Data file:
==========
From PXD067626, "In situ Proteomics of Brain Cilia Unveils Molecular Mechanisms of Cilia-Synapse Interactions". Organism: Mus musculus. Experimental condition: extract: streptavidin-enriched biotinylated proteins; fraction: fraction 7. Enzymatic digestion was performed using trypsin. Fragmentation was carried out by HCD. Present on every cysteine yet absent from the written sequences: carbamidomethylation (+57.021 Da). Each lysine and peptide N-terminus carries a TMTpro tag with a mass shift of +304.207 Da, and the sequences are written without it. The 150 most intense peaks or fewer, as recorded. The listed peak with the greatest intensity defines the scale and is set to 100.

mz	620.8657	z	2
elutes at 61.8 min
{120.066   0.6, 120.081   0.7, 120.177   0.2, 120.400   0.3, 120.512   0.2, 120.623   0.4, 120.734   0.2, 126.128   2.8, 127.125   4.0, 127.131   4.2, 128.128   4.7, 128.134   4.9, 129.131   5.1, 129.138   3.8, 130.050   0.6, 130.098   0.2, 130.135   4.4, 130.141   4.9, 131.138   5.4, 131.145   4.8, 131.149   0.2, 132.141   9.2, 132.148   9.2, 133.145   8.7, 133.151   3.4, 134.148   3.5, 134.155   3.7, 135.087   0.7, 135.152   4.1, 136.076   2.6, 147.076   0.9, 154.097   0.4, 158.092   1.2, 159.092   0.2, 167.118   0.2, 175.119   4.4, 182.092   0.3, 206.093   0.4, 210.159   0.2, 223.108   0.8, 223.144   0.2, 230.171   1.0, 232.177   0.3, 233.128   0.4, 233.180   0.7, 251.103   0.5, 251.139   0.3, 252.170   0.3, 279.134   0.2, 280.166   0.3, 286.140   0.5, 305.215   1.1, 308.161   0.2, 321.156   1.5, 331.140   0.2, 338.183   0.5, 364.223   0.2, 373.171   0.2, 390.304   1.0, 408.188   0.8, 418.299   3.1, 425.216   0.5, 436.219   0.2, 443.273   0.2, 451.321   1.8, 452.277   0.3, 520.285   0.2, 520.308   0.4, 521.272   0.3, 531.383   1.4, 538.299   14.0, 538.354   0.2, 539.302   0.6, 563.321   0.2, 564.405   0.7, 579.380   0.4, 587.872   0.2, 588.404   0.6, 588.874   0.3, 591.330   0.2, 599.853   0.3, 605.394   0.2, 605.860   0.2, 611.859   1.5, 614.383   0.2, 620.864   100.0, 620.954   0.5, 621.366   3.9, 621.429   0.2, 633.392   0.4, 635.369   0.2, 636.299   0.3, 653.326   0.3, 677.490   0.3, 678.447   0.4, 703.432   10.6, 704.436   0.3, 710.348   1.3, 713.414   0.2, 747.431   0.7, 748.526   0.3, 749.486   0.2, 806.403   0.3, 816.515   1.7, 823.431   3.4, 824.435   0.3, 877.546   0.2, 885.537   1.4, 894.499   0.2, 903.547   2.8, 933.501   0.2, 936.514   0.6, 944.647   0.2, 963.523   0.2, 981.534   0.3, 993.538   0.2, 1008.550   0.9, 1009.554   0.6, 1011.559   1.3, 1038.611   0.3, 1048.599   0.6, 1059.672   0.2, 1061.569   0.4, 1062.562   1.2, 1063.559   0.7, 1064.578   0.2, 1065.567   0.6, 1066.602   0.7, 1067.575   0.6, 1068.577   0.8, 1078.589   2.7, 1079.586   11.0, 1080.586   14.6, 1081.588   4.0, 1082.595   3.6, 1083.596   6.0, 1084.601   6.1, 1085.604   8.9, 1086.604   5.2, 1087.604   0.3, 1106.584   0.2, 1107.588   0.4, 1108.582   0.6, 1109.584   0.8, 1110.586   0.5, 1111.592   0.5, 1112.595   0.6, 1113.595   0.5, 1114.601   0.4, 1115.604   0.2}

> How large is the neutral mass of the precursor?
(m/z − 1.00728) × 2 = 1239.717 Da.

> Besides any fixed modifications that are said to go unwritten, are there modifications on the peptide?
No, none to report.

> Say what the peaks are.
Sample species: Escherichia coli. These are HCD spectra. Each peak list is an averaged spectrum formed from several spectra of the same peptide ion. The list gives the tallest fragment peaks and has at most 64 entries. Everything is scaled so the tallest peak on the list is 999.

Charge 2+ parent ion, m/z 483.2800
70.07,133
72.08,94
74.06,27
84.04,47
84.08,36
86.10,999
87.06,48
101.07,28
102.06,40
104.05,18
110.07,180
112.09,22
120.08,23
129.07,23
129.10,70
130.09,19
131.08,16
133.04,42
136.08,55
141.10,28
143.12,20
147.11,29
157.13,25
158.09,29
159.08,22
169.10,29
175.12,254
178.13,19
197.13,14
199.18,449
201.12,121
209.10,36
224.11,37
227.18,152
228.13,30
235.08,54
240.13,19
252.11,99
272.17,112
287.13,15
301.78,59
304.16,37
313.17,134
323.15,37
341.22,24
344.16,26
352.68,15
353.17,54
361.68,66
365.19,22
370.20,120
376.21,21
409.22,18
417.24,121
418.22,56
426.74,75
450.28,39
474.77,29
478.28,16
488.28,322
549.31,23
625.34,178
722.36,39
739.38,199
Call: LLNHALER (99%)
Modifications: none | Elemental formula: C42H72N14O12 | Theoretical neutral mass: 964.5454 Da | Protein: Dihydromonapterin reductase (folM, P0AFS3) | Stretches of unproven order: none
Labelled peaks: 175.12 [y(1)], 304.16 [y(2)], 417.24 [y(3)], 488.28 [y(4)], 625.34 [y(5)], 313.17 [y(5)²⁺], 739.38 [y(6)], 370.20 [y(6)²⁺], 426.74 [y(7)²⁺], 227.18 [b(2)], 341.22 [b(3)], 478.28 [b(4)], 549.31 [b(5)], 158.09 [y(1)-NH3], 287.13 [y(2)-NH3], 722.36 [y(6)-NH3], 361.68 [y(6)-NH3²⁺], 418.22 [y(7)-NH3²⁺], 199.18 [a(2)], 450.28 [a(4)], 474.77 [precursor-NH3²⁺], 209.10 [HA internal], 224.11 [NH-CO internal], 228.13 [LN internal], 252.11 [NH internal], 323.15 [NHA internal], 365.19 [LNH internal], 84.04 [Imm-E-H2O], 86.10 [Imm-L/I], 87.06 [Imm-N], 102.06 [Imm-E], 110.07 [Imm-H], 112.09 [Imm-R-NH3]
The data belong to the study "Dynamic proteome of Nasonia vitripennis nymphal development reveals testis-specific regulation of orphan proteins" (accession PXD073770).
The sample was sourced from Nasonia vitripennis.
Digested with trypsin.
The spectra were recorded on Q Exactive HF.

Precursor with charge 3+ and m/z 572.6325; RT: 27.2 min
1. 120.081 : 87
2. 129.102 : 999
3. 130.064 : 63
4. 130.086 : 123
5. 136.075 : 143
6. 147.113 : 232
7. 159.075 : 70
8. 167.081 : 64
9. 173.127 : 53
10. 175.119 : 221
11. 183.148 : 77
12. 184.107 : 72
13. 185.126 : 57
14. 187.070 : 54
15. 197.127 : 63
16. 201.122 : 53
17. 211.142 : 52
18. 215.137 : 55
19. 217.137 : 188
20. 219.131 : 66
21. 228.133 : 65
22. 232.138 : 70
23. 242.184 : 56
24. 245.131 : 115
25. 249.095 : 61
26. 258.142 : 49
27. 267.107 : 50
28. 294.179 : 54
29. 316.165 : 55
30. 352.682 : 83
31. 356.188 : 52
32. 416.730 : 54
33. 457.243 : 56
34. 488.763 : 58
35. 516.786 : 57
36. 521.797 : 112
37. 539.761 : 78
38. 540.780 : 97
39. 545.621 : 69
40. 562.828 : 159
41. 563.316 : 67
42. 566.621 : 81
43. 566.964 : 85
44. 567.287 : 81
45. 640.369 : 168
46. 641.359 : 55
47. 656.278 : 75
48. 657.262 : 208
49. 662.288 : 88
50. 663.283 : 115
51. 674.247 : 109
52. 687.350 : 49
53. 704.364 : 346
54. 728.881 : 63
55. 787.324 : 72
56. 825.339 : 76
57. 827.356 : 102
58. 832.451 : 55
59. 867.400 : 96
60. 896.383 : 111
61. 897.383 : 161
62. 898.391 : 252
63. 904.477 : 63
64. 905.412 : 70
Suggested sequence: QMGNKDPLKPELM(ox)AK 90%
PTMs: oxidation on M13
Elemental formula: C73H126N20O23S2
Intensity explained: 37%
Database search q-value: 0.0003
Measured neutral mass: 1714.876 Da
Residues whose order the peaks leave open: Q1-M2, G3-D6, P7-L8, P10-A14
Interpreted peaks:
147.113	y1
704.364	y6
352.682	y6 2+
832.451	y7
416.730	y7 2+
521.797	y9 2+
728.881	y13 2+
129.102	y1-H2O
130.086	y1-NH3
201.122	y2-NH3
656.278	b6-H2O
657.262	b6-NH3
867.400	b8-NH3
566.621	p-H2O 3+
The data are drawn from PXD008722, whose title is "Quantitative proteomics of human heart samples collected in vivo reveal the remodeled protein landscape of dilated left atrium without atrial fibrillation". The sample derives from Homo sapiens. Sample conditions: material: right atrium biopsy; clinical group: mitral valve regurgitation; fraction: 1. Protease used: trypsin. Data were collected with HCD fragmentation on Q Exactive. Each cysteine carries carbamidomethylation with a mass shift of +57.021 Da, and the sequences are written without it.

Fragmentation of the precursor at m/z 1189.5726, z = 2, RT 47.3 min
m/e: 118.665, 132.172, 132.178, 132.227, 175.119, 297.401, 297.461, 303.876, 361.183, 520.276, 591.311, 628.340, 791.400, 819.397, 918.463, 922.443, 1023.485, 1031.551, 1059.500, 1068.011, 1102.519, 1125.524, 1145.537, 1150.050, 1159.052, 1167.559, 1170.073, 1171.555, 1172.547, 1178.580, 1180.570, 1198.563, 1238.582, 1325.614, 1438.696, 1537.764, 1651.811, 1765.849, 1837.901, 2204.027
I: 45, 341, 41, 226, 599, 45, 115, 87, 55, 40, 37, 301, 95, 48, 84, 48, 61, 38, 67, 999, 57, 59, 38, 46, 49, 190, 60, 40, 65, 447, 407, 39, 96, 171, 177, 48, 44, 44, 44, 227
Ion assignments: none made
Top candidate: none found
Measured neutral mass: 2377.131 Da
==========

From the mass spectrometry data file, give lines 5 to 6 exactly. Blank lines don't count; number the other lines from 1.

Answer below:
> How large is the neutral mass of the precursor?
(m/z − 1.00728) × 2 = 1239.717 Da.